Maybe the Los Angeles Dodgers didn’t quite become America’s Team as they marched to a National League Championship Series berth, but they certainly managed to become a feel-good story about the resurrection of a proud franchise.
That only made Manager Don Mattingly’s season-capping press conference Monday all the more odd. Mattingly, who was on the hot seat until Yasiel Puig was promoted from the minors and helped the team surge to a playoff berth, was expected to say all the things a manager says when the season is over. But Donnie Baseball took it the stock press conference and turned it into a blood-letting.
First, he revealed that the option on his contract automatically activated when the Dodgers won the NL Division Series. “My option vested once we beat Atlanta,” Mattingly said. “That doesn’t mean I’ll be back.”
The Dodgers were last in the NL West on June 21, then won 42 of their next 50 games to win the division by 11 games. Mattingly is frustrated by the lack of a multi-year contract, a Dodger staple, and he peeled back the layers on just how difficult he feels it is to work under that constriction.
“It’s been a frustrating, tough year honestly,” Mattingly said (via the Los Angeles Times). “Because I think when you … come in basically as a lame duck and with the [$230-million] payroll and the guys that you have, it puts you in a tough spot in the clubhouse.
“So we dealt with that all year long, and really what it does, it puts me in a spot where everything I do is questioned. Because I’m basically trying out, auditioning to say, `Can you manage a team or not manage?’ It’s a tough spot. To me, it gets to that point where, three years in you either know or you don’t.”
General Manager Ned Colletti was sitting merely feet away and looked like an increasingly desperate candidate for one of those old “wanna get away?” commercials. He said — what could he say? — that the matter would be “resolved very quickly” and that he has “tremendous confidence and faith in this guy.”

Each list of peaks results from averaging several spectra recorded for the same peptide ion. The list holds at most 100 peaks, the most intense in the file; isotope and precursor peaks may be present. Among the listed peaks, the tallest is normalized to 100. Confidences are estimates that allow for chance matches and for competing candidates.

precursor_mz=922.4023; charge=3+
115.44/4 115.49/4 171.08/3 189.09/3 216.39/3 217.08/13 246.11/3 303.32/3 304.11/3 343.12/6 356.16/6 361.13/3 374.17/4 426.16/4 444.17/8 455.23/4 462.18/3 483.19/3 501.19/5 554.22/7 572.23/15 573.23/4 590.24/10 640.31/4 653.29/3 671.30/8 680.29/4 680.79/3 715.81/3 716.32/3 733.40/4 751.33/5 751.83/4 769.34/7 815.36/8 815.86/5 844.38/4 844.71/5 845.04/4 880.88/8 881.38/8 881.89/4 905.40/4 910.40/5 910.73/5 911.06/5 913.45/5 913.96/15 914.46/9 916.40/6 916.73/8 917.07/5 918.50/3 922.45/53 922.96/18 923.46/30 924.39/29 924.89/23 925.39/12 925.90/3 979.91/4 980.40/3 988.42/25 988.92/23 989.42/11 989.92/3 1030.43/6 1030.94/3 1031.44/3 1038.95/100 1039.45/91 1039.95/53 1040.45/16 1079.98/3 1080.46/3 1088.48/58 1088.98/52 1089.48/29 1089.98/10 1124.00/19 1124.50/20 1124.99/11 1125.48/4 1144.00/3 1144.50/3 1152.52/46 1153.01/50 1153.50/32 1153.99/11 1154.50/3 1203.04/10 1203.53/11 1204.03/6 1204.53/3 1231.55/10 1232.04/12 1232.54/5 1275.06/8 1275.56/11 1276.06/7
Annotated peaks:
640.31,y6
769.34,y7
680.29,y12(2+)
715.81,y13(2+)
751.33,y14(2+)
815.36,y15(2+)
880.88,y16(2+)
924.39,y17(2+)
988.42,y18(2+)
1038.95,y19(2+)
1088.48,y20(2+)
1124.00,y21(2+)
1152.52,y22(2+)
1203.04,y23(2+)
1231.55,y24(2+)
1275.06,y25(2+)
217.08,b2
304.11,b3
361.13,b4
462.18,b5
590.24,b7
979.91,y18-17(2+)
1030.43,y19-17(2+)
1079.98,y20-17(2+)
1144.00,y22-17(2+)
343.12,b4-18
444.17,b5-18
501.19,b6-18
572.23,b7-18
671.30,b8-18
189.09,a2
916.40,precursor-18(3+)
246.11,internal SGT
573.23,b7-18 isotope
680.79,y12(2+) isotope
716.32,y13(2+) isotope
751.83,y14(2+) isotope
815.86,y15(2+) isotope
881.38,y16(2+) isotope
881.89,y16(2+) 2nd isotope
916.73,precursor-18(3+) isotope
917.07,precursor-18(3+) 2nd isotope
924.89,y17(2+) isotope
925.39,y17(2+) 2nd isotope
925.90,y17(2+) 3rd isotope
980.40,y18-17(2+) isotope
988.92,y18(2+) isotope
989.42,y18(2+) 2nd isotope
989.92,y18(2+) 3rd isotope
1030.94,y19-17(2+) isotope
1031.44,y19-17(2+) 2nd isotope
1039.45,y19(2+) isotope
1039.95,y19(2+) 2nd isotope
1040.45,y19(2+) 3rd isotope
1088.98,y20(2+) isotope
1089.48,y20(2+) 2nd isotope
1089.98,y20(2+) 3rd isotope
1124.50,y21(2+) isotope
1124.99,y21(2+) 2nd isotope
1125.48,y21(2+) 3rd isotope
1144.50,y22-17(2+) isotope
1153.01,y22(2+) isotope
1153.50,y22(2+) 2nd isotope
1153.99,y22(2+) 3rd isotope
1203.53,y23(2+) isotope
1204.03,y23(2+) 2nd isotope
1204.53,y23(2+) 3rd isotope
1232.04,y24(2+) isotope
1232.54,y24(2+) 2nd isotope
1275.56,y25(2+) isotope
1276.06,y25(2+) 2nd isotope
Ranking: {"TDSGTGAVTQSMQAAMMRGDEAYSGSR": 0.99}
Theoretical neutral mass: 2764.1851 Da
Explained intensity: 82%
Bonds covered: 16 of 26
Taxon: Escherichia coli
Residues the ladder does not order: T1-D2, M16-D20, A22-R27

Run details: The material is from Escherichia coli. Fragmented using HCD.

All righty then. Mattingly is under contract for 2014, with several marquee managing jobs open, but he isn’t happy. He has led the team through the tumultuous Frank McCourt bankruptcy years into a new era under a hedge-fund ownership group that includes Magic Johnson and management by Stan Kasten. Payroll has ballooned to the largest in the NL. Dylan Hernandez of the Times puts much of the blame for the bad vibes on Kasten, who did not attend the press conference Monday. From Hernandez’s analysis:
Kasten operated under the mistaken assumption that if he didn’t address it, it wouldn’t be written or talked about. The tactic might have worked in smaller cities in which Kasten previously ran teams but backfired spectacularly in America’s second-largest media market.
Not wanting to cause any distractions for his team, Mattingly played along with Kasten during the season, according to a person familiar with the manager’s thinking. But Mattingly became upset in the days that followed the Dodgers’ elimination, as no one reached out to him to address his or his coaching staff’s future.
The Dodgers now find themselves in a tricky spot with Mattingly, despite his $1.4 million contract. A star with the New York Yankees, Mattingly knows how to manage a locker room filled with outsized egos. It’s an environment in which he has thrived and has invaluable experience. As CBS Sports.com’s Jon Heyman writes, his players love him and “there’s a big value in that. They also played hard, and played hurt, for him.” From Heyman:
Colletti seems to recognize that, advocating sticking with Mattingly when there were rumors a change was being considered. But the Dodgers have a very powerful hierarchy, with several voices above Colletti, and high expectations.
No top Dodgers person, including Kasten, said anything unflattering about Mattingly. But actions speak louder than words, and no one should criticize Mattingly for wondering aloud whether he’s truly wanted.
Heyman isn’t alone in his thinking.
He seems to want to be in L.A. and there the matter of that contract which is in place.
“I love it here,” Mattingly said. “I’ve always said that. I like being here, but I don’t want to be anywhere you’re not wanted.”